To choose the experiment goal:
Click the Select Experiment Goal button.
Choose a goal from the drop-down list.
Use the Variants section of the experiment to define the player groups for the A/B test and the assign the percentage of players the testing service allocates to each group.
A ControlA function for displaying text, buttons, checkboxes, scrollbars and other features on the user interface. More info
See in Glossary group always exists. The control group should receive the current or default experience in your game. This group provides the basis to which the results of the other groups can be compared.
To add an additional variant, click the ADD button at the top of the section. Assign a name and an allocation percentage for the group. The allocation percentages for all groups must add up to 100%. The Estimate column displays the number of players expected to be allocated to each variant per day.
To delete a variant, click the trash can icon next to its name.
The estimated time to complete the experiment is based on the on how long it should take to achieve a statistically valid number of samples. The more players (DAU) your application typically has and the larger the allocation of players to the experimental variants, the shorter the estimated time will be.
Click Save when your variants are set up as desired.
Use the Treatments section to define the settings used in the experiment and assign the individual setting values for each group.
Click the ADD button to add a setting to the experiment.
You can use existing Remote Settings from the Release configuration as long as the settings are not used in any other active experiments. Note that the Remote Settings page only displays the default value used for the control group. The variant settings can only be viewed or changed on the A/B Testing page.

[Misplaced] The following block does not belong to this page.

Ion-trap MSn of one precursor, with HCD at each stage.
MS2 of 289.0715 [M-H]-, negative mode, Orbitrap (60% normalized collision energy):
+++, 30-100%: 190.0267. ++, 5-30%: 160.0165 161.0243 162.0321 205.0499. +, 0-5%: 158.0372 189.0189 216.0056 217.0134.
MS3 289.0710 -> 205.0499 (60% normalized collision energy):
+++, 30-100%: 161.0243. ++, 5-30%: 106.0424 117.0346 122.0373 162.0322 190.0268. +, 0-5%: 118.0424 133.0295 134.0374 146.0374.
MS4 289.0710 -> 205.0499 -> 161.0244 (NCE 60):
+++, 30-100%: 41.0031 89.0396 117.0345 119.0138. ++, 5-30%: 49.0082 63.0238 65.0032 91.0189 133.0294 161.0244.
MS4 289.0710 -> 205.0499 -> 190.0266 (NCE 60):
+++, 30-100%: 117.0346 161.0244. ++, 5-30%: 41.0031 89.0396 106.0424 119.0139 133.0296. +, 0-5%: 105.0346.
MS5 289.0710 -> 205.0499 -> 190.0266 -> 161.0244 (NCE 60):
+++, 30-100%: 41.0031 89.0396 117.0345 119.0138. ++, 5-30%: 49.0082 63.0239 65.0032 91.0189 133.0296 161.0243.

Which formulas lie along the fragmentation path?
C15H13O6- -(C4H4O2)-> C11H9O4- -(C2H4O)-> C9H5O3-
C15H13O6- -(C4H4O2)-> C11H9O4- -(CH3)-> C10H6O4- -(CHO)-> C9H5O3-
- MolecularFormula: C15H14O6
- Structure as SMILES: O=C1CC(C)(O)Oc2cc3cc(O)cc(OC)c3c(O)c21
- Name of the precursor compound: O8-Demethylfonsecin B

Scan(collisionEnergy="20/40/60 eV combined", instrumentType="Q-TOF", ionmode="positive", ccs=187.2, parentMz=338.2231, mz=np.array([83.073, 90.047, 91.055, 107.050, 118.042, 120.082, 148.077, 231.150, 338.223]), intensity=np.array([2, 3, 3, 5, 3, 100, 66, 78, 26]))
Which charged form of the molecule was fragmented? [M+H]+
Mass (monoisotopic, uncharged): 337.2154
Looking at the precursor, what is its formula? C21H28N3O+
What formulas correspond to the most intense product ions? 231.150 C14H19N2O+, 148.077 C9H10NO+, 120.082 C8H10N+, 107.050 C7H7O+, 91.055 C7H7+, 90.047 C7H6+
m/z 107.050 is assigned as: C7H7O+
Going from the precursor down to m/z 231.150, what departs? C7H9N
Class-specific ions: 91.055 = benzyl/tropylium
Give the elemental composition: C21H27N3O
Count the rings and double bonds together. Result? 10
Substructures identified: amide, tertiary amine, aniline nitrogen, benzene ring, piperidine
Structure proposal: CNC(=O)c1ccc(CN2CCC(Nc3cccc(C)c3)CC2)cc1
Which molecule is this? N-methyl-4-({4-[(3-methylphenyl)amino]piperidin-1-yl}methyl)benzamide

You can create new settings without going to the Remote Settings page. Settings created in A/B Testing are not shown on the Remote Settings page. If you want to continue using a setting after the experiment is finished, you can create a Remote Setting with the same name.
Click Save when your treatments are defined.
Use the Remote Settings API to access the values defined in your experiment at runtime. Use the setting name shown in the Treatments section as the key when accessing the setting in your game. You can implement Remote Settings in code or use the Remote Settings component to access and apply the settings values in the Unity InspectorA Unity window that displays information about the currently selected GameObject, Asset or Project Settings, alowing you to inspect and edit the values. More info
See in Glossary window.
After you create at least one experiment, the A/B Testing page displays your experiments in a list.
To start an experiment:
Click the name of an experiment in the Not Started status.
Click the Start Experiment button.
Note: After an experiment has started, you can no longer make changes, since that would invalidate the test results.
To stop an experiment:
Click the name of an experiment in the Running status.
Click the Stop Experiment button.
Note: You cannot restart an experiment.
To view a report:
Click the name of an experiment in the Ended status.
The Reporting section displays the experiment results.
Use the Reports section to review the results of an experiment once it has finished.
The report lists the variant groups, the metrics recorded for the experiment goal, and how each variant compared to the control group. (The significance rating uses the standard statistical significance level of 5%.)